Steve Howe Explains the Yes Effect
The prog vets are currently touring to mark their 50th anniversary, with dates confirmed in the U.K. and Europe.
“When I joined [in 1970], Chris [Squire] and Jon [Anderson] were the main writers, and over those first three albums, it changed quite considerably,” Howe told Music Radar. “So, The Yes Album was kinda like more piecemeal things; I had ‘Würm,’ we collaborated on ‘Yours Is No Disgrace.’ … So, the model on the first album was like we were feeling each other out; we had little bits we could put in, but arrangement, that was the key to Yes. Everything Yes did in the ‘70s that was great was great because it was arranged. It wasn’t great because it was necessarily the best song in the world, but it was great because it got this treatment from Yes.”
He pointed to the 22-minute lead track from the 1974 album Relayer. “Jon had virtually written ‘Gates of Delirium,’ but what you hear is the arrangement done by Yes: We all contributed to every song," Howe said. "There was no barring, like, ‘You can’t come in here because this is my song.’ It was like, ‘Here’s my song; how are we going to do it?’ And everybody would give their views, so that was basically the key.”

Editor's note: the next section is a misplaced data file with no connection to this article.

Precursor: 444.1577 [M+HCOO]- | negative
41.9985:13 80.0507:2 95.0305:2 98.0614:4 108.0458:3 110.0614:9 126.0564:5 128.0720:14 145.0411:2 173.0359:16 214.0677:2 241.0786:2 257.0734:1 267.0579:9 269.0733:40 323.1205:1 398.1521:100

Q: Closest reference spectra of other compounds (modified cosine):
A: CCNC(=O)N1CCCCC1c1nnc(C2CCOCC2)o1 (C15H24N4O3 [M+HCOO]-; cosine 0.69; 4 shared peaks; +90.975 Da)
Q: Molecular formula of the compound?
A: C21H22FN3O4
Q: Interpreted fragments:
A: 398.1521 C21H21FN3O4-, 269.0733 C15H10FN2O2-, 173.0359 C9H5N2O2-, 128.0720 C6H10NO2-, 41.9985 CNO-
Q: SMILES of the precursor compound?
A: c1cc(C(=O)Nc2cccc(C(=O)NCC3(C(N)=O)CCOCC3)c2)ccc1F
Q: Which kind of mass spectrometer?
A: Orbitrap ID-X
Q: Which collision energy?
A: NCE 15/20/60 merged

Asked about the “diverse creativity” displayed by Yes, Pink Floyd, Genesis, King Crimson and others of the era, Howe couldn't put his finger on it. “Goodness knows what it was," he said. "I’ve always put it down to a post-psychedelia reinvention of rock music, because it had already got churned up quite a lot in psychedelic times, but I think it got broader then and orchestral spirits came into it. I think what was great about the bands you’ve mentioned, including Yes, was that each one of its members had a different story that they wanted to bring into the group.”